The official and definitive biography of Queen Elizabeth the Queen Mother: consort of King George VI, mother of Queen Elizabeth II, grandmother of Prince Charles—and the most beloved British monarch of the twentieth century.
Elizabeth Angela Marguerite Bowes-Lyon—the ninth of the Earl of Strathmore’s ten children—was born on August 4, 1900, and, certainly, no one could have imagined that her long life (she died in 2002) would come to reflect a changing nation over the ourse of an entire century. Now, William Shawcross—given unrestricted access to the Queen Mother’s personal papers, letters, and diaries—gives us a portrait of unprecedented vividness and detail. Here is the girl who helped convalescing soldiers during the First World War . . . the young Duchess of York helping her reluctant husband assume the throne when his brother abdicated . . . the Queen refusing to take refuge from the bombing of London, risking her own life to instill courage and hope in others who were living through the Blitz . . . the dowager Queen—the last Edwardian, the charming survivor of a long-lost era—representing her nation at home and abroad . . . the matriarch of the Royal Family and “the nation’s best-loved grandmother.”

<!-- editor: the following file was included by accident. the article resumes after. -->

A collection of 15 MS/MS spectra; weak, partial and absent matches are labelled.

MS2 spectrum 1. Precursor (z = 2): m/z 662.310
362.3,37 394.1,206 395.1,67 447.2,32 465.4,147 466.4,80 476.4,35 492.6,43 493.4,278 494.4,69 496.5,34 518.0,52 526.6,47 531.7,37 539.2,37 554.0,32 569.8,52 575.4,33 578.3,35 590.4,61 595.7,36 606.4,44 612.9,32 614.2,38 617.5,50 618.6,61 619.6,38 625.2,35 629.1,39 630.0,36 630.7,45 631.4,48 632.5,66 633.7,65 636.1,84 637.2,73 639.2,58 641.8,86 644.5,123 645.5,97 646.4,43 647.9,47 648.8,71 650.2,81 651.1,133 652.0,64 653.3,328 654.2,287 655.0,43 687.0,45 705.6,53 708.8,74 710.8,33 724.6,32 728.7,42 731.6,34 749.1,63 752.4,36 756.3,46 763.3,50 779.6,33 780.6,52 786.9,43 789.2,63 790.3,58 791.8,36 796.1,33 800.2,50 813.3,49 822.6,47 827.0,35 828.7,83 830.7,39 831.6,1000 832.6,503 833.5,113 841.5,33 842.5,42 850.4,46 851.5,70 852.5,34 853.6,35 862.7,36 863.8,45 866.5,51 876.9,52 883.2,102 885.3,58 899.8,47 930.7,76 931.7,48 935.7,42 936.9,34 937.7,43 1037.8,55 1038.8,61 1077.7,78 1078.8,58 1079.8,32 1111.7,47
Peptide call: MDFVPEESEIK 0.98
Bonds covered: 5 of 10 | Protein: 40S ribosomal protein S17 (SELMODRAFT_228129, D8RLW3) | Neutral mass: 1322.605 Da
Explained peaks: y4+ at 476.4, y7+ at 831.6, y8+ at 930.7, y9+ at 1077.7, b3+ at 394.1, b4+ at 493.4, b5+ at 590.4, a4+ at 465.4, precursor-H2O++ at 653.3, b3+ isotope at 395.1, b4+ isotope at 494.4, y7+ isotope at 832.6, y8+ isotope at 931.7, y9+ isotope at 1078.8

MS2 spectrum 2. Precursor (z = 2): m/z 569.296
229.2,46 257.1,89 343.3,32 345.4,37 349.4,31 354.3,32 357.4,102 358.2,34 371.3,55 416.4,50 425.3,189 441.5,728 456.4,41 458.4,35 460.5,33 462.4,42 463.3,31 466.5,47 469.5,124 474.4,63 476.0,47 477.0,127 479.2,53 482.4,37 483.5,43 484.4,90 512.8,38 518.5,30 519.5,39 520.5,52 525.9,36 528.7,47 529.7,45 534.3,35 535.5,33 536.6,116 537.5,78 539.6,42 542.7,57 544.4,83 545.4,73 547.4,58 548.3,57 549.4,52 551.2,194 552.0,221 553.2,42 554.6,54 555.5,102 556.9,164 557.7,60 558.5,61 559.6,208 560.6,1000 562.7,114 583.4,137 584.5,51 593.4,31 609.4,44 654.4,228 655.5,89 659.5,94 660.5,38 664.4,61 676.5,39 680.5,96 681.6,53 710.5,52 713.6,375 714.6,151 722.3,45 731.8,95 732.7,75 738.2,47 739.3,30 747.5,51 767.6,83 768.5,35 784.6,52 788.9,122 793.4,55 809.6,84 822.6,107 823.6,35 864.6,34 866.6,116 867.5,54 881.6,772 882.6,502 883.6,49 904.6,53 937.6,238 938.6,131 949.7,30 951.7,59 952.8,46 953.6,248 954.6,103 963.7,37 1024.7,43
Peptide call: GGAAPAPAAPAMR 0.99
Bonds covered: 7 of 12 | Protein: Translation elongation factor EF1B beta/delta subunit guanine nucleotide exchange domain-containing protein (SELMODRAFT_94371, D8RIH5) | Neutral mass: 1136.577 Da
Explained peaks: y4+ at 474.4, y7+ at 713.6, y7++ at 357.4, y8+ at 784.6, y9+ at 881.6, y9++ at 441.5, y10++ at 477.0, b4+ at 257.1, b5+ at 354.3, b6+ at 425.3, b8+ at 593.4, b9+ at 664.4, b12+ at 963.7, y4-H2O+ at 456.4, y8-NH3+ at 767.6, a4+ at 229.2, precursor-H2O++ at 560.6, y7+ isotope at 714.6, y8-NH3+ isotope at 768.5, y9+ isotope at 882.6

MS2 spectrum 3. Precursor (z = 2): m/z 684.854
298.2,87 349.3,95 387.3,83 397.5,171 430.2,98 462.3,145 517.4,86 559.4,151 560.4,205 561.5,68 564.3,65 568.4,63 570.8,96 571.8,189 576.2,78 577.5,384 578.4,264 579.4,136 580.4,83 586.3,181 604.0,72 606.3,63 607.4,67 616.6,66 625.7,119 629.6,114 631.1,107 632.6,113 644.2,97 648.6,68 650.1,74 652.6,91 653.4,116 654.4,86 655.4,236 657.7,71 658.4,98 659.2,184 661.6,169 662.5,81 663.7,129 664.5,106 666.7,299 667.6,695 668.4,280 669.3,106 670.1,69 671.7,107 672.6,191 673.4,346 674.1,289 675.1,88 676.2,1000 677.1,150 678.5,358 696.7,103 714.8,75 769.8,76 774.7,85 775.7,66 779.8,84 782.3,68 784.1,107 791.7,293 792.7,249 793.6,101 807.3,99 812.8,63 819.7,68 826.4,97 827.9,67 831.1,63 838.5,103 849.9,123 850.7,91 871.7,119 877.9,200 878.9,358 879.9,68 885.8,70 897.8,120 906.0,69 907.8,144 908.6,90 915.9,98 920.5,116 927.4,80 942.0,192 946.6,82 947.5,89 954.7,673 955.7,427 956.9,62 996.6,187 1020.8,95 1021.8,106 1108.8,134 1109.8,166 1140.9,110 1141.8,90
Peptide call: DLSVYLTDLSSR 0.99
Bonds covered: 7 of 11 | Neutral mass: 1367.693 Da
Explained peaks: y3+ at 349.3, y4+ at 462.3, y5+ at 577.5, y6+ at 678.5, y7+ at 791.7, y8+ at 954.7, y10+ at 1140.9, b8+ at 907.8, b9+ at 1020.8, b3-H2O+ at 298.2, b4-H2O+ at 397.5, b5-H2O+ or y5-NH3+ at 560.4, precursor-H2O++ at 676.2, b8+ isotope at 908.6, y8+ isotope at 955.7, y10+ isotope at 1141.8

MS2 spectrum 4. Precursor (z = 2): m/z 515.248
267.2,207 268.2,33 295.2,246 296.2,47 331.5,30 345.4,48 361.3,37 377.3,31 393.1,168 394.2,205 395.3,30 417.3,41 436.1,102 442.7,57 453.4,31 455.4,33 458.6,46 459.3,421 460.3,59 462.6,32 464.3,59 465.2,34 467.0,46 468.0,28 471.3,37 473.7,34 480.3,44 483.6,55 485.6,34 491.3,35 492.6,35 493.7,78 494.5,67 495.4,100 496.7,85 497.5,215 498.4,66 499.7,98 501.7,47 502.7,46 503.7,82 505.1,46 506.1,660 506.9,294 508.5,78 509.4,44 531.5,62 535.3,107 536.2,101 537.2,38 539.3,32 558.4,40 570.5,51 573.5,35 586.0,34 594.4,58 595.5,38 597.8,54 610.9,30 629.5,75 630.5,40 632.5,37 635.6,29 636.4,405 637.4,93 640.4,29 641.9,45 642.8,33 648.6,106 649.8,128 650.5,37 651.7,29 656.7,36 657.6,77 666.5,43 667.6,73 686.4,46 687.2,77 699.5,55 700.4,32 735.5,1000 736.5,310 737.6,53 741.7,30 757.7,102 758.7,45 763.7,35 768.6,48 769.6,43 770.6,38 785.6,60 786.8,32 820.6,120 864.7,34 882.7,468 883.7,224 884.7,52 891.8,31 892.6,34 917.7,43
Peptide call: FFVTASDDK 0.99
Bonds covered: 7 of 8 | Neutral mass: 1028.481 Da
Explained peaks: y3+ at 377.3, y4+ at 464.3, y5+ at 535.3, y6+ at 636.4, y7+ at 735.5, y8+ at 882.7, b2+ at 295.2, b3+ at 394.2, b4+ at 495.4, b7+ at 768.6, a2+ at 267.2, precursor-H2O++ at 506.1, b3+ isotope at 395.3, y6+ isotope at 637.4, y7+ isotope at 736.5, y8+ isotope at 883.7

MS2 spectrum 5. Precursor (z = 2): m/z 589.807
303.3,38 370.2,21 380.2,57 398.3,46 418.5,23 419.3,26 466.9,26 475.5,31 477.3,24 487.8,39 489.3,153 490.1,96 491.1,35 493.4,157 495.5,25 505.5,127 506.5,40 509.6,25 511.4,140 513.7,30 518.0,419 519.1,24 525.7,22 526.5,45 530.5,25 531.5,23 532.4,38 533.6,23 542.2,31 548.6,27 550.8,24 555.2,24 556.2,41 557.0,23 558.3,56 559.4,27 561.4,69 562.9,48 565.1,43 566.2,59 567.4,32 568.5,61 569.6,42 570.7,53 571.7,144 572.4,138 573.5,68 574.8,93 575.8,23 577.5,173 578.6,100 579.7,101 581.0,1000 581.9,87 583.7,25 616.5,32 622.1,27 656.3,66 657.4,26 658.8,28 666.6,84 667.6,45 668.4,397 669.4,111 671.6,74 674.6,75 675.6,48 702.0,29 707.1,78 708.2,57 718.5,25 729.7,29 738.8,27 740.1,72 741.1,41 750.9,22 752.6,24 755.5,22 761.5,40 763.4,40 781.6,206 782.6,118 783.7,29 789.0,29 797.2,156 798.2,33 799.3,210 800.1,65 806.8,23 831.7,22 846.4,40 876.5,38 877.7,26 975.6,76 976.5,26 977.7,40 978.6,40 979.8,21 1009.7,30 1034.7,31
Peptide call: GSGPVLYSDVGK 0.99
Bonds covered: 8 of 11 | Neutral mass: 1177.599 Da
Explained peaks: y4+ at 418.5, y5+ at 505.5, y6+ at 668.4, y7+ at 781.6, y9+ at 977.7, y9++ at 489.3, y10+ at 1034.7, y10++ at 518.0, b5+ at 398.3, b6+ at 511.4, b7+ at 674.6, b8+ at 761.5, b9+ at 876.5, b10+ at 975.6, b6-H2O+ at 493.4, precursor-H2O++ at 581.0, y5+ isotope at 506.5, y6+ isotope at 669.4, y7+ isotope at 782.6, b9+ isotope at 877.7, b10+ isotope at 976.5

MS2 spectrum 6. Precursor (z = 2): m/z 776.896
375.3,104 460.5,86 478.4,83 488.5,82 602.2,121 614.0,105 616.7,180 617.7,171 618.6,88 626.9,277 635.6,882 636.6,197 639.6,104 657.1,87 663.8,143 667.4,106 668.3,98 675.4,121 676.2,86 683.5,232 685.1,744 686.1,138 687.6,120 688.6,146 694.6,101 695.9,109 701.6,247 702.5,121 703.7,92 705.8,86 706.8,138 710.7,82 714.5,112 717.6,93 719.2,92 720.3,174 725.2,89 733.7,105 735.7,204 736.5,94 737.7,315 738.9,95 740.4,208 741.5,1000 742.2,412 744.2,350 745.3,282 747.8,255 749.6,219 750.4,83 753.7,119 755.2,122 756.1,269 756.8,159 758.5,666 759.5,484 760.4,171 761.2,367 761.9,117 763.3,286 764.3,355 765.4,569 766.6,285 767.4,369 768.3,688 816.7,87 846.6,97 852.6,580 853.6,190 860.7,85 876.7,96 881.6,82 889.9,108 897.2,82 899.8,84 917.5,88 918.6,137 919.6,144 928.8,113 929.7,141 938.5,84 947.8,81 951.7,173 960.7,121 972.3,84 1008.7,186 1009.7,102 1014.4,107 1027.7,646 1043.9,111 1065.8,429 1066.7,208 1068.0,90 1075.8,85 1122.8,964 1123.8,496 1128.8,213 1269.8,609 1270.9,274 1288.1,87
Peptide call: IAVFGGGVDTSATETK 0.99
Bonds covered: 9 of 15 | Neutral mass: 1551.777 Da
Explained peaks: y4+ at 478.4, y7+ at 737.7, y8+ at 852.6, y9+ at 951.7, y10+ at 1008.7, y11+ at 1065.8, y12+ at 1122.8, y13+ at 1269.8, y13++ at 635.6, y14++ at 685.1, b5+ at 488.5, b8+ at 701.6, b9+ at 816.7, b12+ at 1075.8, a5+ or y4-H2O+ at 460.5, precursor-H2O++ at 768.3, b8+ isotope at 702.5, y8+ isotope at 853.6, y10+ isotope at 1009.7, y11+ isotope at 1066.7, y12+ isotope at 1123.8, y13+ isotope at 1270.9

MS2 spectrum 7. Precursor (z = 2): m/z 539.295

A revelatory royal biography that is, as well, a singular history of Britain in the twentieth century.
With unrestricted access to the queen mother's personal papers, letters and diaries, this respectful, mostly uncritical biography by veteran journalist Shawcross (Sideshow) focuses on the courtship of Elizabeth (1900–2002), the daughter of a Scottish earl, by the future King George VI; the shocking abdication of King Edward VIII in 1936 to marry Wallis Simpson; and WWII, when Elizabeth's narrow escape from a bomb that hit Buckingham Palace helped her commiserate with her subjects during the blitz